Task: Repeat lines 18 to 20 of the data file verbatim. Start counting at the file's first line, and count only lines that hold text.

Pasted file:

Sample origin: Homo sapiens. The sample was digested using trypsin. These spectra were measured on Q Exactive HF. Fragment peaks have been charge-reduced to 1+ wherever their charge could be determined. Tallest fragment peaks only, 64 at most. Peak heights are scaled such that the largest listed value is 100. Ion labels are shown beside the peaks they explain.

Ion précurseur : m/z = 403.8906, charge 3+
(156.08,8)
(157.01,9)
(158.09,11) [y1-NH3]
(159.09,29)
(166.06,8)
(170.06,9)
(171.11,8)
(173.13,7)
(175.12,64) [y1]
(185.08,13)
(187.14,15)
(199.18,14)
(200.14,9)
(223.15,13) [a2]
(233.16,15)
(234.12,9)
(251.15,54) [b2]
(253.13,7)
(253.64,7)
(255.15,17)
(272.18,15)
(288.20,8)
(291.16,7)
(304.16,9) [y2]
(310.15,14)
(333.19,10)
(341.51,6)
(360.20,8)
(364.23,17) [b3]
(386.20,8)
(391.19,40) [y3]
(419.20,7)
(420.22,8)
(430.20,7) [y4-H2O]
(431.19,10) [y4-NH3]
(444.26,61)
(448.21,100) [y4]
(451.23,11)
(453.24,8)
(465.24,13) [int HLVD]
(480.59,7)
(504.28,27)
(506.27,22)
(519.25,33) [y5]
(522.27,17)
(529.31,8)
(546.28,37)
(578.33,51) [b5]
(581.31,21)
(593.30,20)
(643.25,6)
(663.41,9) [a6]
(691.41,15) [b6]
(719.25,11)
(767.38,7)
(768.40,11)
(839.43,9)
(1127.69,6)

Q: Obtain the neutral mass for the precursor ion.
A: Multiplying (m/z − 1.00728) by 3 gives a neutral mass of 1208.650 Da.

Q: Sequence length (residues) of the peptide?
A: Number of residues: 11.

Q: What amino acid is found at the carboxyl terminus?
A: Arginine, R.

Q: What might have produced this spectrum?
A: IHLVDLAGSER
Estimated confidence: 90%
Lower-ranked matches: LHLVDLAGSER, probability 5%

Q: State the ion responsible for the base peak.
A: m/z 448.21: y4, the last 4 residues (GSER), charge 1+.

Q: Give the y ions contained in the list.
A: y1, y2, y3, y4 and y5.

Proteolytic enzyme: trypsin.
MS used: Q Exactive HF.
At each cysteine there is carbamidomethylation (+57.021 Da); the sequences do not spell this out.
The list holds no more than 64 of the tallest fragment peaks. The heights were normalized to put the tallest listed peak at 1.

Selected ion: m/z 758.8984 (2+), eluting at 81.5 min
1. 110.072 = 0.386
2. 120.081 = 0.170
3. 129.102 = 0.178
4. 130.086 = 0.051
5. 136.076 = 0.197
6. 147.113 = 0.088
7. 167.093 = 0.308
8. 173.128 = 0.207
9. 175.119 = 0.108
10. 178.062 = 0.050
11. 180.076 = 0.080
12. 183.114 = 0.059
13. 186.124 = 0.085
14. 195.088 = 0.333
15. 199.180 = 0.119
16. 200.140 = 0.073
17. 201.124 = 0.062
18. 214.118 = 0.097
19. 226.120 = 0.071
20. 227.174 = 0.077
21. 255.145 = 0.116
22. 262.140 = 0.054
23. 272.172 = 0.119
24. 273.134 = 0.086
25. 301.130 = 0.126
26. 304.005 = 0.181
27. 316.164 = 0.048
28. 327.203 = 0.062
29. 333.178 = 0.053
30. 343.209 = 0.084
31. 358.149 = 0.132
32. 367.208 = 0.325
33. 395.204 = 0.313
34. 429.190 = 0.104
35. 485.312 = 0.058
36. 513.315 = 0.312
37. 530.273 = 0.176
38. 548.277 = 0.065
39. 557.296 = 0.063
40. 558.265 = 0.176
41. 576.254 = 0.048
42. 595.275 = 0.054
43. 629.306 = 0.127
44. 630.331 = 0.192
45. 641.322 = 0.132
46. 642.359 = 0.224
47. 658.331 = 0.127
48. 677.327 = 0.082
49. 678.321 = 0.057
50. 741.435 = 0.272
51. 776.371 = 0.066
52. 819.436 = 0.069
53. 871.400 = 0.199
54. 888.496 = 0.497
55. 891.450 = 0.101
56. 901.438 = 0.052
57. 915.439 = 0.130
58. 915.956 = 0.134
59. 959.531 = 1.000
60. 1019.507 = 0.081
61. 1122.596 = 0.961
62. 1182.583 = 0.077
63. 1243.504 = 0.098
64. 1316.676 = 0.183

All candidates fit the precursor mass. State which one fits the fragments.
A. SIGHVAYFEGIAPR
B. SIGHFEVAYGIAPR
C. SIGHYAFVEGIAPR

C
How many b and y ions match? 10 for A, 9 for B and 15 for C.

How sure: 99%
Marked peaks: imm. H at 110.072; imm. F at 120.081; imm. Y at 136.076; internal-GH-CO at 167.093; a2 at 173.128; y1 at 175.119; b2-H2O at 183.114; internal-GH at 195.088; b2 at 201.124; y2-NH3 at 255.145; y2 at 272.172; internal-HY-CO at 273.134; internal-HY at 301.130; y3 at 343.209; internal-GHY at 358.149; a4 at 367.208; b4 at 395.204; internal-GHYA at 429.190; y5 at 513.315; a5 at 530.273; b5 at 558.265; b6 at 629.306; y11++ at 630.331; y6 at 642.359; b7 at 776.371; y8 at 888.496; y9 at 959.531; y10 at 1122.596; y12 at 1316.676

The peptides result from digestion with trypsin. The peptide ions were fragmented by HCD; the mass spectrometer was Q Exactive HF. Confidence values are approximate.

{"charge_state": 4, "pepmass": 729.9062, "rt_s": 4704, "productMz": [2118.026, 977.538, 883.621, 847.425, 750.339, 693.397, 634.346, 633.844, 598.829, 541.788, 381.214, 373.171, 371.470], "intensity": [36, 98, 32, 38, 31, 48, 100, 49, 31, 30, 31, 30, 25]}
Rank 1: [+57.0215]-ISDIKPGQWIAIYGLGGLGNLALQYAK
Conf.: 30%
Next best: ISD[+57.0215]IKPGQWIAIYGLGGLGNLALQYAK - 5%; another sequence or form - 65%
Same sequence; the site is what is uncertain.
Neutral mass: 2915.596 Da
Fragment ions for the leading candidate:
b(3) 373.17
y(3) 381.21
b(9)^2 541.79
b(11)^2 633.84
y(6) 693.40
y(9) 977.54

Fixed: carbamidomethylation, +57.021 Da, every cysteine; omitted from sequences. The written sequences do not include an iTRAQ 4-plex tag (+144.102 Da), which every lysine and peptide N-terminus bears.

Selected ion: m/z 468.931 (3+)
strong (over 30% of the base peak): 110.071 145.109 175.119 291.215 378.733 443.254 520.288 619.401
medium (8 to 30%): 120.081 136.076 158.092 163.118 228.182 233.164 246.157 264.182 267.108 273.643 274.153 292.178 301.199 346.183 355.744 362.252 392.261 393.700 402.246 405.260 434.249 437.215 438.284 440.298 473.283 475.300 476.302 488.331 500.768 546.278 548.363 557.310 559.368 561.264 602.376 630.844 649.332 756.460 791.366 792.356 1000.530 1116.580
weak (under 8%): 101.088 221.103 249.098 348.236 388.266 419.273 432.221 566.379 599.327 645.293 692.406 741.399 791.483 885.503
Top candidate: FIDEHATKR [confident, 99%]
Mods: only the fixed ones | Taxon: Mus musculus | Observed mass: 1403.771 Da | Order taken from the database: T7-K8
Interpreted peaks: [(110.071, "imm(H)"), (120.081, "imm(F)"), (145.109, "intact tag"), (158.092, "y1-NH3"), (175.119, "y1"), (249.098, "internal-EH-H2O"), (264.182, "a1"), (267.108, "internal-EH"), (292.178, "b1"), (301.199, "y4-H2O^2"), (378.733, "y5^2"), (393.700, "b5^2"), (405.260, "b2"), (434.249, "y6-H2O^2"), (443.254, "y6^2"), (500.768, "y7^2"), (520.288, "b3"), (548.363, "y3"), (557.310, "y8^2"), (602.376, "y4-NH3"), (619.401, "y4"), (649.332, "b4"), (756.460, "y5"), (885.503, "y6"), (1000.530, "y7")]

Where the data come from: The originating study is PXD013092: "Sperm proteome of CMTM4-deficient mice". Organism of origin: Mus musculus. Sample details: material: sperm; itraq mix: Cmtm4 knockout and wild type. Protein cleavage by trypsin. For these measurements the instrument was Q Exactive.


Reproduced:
(234.12,9)
(251.15,54) [b2]
(253.13,7)